‘See a pigephant, it’ll scare the s*** out of you’
Look, a nipple!” I exclaim, and point to the offending part of the sculpture. “What nipple?” says Tony Cragg, sounding mildly irritated. We are standing in a large, airy studio in Wuppertal, the German city that has been home to Cragg for the past 24 years, and to which he was drawn by the accident of love.
Staring at one of a recent series of sculptures that he has dubbed Early Forms, Cragg prominent British sculptor, Royal Academician and a past winner of the Turner Prize, makes a confession. “Actually, someone recently saw this piece and told me I should have been a gynaecologist.” Looking at the suggestive curves of the abstract bronze and its dark, mysterious voids, you can’t help but agree that Cragg’s retrospective career adviser might have had a point.
Luckily, Cragg stuck to art. Belonging to a generation of sculptors, including Richard Deacon and Anish Kapoor, who dominated the British art scene in the Eighties, Cragg has now reached a stage in his career where both his place in art history and his market value are assured. He, thus, no longer needs to court media attention in the rabid fashion of the Young Turks that follow in his stead. Nevertheless, as his forthcoming show at the Lisson Gallery and the recently installed works on the River Terrace at Somerset House testify, Cragg has remained busy.
In the main part of his studio a small army of assistants are at work and a series of new sculptures destined for the Lisson are taking shape. In one corner, a hairy young man is carving into an eight-foot column of polystyrene oval slices glued on top of each other. It is a model that will be taken to a foundry in nearby Dusseldorf and used to make a mould for a bronze casting. As Cragg explains, the tall, undulating shape is similar to the sandstone piece called, appropriately enough, Column, that has just taken pride of place on the River Terrace.
Cragg quickly sketches a map of the terrace on to the surface of a table in felt-tip. Four large blobs indicate the pieces. “And here,” he says, stabbing at a mass of smaller blobs, “are people having their nosh” — diners at Oliver Peyton’s Summer Café who, in terms of sculpture viewing, have ringside seats. Also occupying the terrace are two more Early Forms, which look like melted car engines that fold in on themselves, and a massive three-part sculpture, recently rescued from the abortive Dome, made of green bullet-proof Kevlar.
Cragg has always been interested in unusual sculptural materials but seems to have developed an unhealthy fascination with Kevlar and begins enthusing about his sculpture’s indestructibility. “Of course, they’d be a mess if you shot at it, but the bullets wouldn’t go through. Oh, by the way,” he adds, “please don’t print that, someone might start shooting at it.”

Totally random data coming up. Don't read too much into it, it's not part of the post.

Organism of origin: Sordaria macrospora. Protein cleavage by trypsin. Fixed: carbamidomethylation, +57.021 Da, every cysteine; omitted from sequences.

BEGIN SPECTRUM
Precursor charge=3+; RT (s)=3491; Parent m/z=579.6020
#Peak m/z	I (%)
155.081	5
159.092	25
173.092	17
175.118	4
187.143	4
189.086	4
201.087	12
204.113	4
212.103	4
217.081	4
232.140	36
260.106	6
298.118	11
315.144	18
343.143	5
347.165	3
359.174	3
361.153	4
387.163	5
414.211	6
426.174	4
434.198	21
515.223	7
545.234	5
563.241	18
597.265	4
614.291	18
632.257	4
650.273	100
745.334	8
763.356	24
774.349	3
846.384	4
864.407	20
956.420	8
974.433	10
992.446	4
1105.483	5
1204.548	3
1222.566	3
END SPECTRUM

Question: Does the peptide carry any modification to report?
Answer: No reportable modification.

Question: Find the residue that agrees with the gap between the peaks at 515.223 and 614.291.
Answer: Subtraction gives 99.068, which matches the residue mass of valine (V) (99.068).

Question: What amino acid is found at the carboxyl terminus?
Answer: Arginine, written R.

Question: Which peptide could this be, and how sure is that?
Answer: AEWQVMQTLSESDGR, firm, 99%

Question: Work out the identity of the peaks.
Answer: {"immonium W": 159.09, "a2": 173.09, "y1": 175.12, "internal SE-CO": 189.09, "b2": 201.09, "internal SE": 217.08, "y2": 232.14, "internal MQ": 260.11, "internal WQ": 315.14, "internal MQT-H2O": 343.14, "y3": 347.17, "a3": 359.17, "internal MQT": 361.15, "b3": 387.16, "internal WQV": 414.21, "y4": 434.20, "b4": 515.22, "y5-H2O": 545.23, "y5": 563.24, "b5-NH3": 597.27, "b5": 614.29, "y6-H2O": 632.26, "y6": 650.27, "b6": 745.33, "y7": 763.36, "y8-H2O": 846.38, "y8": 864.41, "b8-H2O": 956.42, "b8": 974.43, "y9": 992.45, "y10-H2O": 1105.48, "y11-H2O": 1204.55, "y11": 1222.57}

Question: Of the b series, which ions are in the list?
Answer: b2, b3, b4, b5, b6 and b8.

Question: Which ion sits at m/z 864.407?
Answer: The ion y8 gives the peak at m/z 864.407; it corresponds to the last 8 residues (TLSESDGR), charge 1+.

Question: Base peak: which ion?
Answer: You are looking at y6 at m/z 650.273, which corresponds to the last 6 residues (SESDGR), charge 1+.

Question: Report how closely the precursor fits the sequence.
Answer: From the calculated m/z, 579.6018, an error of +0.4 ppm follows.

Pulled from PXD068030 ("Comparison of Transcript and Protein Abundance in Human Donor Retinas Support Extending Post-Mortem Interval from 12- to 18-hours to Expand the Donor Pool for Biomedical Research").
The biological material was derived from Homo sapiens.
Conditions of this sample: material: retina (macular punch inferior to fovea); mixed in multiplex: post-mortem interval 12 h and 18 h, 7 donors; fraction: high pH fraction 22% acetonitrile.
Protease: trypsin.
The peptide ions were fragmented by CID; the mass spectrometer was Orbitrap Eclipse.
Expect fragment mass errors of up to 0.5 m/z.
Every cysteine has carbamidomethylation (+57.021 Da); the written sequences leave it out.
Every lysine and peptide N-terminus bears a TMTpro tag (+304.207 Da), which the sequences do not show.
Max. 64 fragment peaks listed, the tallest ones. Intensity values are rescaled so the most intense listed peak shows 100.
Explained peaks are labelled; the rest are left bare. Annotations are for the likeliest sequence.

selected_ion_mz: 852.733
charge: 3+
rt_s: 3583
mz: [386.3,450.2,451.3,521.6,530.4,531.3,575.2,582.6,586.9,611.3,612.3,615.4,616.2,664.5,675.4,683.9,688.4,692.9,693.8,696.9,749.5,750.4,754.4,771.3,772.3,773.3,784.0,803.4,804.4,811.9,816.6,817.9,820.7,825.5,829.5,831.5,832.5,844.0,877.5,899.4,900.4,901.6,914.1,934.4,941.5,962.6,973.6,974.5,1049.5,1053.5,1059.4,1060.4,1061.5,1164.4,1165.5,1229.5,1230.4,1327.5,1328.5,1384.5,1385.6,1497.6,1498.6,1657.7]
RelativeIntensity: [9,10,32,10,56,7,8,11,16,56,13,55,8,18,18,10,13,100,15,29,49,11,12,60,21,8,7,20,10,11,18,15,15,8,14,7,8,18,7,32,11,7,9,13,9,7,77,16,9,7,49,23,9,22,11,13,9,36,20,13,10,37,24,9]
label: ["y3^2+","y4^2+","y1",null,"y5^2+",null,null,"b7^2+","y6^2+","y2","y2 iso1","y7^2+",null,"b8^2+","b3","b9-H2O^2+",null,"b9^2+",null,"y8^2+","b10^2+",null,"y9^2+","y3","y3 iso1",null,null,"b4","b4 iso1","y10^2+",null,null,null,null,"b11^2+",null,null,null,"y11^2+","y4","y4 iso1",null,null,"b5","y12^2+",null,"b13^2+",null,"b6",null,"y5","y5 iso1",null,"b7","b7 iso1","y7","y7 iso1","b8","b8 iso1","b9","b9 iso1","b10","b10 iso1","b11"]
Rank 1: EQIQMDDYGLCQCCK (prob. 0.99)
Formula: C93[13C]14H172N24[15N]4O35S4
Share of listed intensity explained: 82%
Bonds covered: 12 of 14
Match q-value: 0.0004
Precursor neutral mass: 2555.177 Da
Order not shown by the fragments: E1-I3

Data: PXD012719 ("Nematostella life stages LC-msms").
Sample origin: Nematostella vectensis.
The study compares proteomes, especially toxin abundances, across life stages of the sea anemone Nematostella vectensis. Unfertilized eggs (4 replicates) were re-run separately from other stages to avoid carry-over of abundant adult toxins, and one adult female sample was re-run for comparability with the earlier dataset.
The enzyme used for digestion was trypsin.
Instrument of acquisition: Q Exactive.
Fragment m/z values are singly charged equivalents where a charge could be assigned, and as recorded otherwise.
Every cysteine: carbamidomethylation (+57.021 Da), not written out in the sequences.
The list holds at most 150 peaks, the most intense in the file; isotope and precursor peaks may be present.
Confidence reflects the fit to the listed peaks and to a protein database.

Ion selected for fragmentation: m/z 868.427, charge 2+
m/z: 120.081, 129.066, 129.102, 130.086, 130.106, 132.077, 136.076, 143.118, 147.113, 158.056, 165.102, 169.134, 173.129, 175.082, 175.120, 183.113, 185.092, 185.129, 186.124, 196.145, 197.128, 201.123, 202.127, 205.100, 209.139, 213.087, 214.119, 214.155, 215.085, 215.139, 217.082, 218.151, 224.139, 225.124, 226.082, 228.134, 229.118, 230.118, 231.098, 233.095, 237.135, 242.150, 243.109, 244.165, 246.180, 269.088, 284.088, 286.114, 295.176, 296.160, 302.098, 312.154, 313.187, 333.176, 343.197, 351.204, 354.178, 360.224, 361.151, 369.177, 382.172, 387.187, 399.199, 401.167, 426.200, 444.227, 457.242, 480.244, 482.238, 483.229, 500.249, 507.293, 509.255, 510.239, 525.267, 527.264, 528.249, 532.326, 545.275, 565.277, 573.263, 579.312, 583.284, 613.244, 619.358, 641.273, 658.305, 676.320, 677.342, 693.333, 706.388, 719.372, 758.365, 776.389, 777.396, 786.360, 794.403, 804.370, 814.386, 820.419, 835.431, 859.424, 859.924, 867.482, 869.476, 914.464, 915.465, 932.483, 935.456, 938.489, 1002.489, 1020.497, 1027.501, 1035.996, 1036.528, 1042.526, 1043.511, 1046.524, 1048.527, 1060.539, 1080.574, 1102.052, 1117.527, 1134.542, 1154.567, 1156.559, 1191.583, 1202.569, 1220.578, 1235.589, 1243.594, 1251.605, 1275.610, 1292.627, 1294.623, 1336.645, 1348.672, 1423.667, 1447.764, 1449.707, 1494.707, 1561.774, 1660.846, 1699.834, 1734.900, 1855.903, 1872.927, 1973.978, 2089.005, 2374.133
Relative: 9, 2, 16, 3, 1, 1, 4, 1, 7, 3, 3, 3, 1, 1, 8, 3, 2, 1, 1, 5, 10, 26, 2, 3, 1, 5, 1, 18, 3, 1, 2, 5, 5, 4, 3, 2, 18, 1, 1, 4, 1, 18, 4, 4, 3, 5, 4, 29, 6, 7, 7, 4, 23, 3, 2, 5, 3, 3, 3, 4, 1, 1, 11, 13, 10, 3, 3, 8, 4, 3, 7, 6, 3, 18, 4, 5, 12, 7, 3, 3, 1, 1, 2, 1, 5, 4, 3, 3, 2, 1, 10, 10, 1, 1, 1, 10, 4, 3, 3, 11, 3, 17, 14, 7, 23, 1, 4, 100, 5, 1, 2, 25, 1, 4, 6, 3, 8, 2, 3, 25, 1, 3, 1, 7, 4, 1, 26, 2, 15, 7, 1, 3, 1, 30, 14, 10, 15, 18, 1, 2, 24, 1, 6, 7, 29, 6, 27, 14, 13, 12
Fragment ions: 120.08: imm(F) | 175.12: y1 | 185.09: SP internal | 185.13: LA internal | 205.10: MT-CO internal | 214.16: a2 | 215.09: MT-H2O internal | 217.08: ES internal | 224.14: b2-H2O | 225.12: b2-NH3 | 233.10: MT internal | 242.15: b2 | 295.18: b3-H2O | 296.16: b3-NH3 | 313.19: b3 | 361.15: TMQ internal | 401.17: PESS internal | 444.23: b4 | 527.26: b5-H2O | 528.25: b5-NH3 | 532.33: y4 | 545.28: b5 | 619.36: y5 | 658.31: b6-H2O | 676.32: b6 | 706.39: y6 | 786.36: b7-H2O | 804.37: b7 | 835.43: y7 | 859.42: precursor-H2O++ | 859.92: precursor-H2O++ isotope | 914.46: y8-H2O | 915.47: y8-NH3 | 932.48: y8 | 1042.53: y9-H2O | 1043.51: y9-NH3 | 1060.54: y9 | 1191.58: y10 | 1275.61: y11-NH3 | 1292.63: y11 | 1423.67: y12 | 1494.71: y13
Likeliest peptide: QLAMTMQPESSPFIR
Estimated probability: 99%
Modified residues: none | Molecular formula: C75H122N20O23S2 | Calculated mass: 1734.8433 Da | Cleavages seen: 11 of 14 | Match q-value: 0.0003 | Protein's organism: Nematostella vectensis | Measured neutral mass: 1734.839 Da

As Cragg goes into graphic detail about his work and “the pure language of sculpture”, I notice a transformation in his voice, which still retains something of his native Liverpool. His vowels become shorter, his consonants harder and his s’s become z’s. He is slipping into a German accent. Suspecting that Cragg is teasing me, I allow the disconcerting change to pass unmentioned.
It is with a German inflection that Cragg describes the development of his art from his Seventies figurative, mural-like pieces of found, brightly coloured plastic objects (a prime example, Britain Seen From The North, hangs above the staircase of Tate Britain’s new extension), to the bolder, abstract, three-dimensional work he makes today.
I attempt to formulate a succinct and penetrating conclusion to my existential questioning, but end up with the devastatingly clumsy: “Er, so what exactly is it you think you are doing?” After a moment of silence and an unreadable look on Cragg’s drawn face, he matches the question with a direct answer. For him, the man-made environment is ugly and boring: everything is designed not to be beautiful or interesting, but to work. So far as Cragg is concerned, his sculptures derive their power from the very fact that they aren’t useful but are just there, forming little islands of resistance in an otherwise functional world. The poetic resonance of Cragg’s explanation hangs in the air until he draws an unfortunate comparison between his work and the result of some perverse, hypothetical biotechnology experiment. “If you see a pig, you know it is a pig. If you see an elephant, you know it is an elephant. But,” and he leans forward, fixes me with his gaze and declares triumphantly, “if you see a pigephant, it’ll scare the shit out of you. Pretty soon, after you’ve recovered from your shock, you’ll be forced to make decisions about the pigephant, like, ‘Does it want to eat me’ or ‘Do I want to eat it?’”
Dazed by the pigephant, which also serves as an unwelcome reminder of the Bratwurst I have unwisely consumed at Dusseldorf air- port, I have a nightmare vision of the sculptures and diners on the River Terrace eyeing each other up as potential lunch.
Tony Cragg’s sculptures are on show at the River Terrace, Somerset House, The Strand, WC2, until May 2002. His solo exhibition at the Lisson Gallery, NW1, runs 26 October to 14 December (020 7724 2739)